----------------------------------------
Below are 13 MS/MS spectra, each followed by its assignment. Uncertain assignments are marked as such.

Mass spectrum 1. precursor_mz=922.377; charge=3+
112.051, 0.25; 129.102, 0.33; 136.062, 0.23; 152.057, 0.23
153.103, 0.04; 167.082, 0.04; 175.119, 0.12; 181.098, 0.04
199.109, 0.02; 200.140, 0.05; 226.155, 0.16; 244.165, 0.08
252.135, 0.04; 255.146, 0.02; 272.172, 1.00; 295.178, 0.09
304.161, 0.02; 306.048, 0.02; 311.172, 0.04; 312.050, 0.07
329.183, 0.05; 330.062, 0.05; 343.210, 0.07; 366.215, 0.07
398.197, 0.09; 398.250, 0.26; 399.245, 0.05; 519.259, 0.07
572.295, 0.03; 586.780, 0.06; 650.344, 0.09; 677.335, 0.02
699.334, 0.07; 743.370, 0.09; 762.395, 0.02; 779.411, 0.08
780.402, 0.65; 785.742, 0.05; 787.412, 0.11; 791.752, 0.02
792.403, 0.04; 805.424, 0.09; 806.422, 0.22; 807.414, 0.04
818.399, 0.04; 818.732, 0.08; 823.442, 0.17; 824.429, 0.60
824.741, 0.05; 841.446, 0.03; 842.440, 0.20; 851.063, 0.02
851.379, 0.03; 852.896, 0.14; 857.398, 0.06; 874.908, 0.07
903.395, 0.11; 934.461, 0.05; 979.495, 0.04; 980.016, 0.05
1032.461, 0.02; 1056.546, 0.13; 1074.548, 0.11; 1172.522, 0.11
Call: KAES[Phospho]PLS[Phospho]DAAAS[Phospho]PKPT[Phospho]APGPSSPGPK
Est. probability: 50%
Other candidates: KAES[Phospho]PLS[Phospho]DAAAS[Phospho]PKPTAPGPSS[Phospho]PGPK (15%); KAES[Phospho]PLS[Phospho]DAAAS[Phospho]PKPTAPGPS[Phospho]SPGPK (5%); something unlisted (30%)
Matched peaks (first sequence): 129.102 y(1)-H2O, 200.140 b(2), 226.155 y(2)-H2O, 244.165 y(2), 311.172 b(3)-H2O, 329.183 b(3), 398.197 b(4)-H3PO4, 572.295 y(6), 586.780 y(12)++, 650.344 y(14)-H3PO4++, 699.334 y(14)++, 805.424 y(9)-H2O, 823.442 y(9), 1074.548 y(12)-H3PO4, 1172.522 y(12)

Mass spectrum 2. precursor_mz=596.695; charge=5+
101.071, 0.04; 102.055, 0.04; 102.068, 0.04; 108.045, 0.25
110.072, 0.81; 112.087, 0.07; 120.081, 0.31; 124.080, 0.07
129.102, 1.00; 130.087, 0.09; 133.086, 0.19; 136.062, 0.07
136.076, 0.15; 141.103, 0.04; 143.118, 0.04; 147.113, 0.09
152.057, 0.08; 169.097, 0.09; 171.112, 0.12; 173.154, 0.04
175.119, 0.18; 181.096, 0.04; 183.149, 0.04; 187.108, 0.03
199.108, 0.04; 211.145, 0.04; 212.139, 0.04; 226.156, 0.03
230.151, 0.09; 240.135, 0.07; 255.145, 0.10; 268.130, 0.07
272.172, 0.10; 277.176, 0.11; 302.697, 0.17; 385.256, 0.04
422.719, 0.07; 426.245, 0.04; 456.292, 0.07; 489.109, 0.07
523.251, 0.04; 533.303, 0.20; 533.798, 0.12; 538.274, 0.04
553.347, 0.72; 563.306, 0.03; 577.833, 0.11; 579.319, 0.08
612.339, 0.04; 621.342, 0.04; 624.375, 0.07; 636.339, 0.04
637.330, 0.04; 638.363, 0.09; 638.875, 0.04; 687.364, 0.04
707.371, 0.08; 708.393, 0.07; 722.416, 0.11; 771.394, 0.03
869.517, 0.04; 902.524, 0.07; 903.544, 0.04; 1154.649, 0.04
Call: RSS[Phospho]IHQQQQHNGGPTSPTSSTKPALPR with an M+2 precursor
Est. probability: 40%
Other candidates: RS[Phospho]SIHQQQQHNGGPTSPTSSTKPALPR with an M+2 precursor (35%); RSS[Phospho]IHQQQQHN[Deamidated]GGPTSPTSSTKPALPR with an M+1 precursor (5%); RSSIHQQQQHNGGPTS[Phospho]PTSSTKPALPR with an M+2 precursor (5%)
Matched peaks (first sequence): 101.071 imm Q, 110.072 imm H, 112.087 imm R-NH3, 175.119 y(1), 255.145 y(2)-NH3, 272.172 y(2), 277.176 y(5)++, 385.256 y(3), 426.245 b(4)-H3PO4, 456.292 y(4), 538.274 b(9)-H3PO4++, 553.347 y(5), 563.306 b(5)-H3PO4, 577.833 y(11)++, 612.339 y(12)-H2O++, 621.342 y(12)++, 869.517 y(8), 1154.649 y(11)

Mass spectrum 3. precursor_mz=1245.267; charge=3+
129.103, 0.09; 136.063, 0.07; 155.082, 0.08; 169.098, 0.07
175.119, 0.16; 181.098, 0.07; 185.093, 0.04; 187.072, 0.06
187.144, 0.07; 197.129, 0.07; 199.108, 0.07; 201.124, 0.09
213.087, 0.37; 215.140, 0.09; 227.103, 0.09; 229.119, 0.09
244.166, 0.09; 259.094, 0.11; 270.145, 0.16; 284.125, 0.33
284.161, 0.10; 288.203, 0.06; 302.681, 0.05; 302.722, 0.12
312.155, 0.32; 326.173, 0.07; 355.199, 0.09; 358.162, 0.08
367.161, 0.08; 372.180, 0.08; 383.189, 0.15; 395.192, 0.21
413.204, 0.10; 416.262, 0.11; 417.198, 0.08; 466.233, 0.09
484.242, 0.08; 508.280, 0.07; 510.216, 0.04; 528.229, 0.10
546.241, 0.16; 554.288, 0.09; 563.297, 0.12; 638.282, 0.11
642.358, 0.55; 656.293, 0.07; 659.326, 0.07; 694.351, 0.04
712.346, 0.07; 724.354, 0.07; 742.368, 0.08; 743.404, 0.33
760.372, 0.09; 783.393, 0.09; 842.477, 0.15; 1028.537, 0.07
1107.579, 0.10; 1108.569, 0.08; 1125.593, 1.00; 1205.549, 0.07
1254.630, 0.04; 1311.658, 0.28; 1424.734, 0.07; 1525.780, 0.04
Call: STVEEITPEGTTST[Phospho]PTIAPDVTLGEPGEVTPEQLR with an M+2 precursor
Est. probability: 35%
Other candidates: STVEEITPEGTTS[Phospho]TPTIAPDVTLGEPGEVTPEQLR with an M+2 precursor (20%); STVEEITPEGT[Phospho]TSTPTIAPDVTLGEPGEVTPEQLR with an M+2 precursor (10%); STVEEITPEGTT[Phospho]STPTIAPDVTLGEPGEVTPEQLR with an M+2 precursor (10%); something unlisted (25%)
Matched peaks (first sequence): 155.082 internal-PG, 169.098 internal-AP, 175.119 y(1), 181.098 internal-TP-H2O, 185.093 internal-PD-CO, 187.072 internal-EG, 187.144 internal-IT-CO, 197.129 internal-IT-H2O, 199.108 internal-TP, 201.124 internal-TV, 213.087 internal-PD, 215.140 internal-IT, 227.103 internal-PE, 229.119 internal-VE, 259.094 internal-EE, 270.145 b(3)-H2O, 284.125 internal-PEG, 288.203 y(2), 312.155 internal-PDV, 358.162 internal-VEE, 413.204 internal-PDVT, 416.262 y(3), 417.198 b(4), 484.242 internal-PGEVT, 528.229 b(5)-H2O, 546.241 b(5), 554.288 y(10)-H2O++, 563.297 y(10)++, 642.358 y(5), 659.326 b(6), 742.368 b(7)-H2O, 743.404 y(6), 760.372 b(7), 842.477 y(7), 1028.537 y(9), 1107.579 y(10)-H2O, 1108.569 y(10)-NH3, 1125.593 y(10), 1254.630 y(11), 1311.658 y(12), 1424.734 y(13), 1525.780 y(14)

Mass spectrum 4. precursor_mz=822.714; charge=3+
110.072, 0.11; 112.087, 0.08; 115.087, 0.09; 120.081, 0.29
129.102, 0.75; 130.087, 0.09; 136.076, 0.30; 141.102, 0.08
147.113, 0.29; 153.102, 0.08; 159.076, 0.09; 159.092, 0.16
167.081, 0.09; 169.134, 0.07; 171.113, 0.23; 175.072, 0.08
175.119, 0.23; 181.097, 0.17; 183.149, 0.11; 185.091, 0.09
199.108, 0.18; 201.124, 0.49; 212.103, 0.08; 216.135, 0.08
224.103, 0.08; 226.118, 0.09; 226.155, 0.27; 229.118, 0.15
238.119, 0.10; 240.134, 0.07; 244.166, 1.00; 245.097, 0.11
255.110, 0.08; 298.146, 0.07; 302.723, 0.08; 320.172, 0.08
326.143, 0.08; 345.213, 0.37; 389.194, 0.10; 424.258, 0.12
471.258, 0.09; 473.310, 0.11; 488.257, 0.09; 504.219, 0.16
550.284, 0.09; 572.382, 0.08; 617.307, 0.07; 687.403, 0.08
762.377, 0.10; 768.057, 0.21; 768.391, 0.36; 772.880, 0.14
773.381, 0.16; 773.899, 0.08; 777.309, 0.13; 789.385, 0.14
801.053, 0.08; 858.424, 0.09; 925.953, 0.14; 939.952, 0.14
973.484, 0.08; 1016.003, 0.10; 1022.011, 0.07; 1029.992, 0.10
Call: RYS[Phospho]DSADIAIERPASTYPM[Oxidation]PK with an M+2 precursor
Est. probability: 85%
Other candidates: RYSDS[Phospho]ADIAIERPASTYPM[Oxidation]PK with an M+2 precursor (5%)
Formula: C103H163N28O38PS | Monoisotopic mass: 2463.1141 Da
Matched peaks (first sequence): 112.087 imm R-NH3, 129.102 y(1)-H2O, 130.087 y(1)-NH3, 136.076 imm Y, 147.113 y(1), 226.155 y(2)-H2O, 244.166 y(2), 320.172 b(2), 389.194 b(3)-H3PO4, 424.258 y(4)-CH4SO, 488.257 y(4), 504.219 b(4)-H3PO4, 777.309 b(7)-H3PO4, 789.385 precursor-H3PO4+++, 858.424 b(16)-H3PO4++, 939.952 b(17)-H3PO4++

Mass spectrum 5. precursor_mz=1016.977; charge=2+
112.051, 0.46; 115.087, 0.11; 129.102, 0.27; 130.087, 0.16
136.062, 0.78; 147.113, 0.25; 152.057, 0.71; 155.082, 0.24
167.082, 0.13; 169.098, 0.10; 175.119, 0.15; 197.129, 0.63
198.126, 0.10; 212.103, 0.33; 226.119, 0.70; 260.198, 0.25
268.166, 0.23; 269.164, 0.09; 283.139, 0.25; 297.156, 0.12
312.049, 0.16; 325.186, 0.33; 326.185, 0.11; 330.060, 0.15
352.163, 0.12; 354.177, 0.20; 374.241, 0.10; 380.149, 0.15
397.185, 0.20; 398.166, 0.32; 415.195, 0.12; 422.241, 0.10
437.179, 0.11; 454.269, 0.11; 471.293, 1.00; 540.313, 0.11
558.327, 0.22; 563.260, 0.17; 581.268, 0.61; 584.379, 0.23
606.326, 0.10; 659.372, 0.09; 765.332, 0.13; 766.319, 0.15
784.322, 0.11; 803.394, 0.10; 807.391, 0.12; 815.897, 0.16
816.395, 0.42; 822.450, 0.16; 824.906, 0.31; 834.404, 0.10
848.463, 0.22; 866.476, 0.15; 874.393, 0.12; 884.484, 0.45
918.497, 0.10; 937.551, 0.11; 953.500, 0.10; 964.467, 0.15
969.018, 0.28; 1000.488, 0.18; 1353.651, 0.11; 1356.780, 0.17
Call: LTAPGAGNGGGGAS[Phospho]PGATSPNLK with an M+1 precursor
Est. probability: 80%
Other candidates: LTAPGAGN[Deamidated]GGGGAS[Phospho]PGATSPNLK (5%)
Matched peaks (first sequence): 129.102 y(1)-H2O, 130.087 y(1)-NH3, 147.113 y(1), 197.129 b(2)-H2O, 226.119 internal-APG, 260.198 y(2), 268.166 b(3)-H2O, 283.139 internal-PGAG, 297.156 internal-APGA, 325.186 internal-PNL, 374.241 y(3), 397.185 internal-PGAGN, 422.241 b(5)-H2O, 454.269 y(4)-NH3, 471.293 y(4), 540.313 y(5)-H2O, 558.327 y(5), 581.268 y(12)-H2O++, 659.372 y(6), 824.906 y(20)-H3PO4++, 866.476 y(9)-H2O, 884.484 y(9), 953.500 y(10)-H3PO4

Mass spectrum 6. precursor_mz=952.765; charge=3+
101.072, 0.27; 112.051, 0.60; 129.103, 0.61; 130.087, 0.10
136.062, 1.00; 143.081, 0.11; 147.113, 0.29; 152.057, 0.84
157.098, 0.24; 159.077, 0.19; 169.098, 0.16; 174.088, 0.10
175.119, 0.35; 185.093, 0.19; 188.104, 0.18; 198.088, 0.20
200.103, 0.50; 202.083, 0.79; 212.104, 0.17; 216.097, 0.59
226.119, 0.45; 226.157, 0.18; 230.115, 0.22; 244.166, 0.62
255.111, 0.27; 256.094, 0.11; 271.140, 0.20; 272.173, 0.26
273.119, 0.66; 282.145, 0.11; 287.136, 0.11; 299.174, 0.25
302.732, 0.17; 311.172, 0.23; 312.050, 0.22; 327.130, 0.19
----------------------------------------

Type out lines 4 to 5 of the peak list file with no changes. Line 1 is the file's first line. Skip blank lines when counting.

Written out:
153.103, 0.04; 167.082, 0.04; 175.119, 0.12; 181.098, 0.04
199.109, 0.02; 200.140, 0.05; 226.155, 0.16; 244.165, 0.08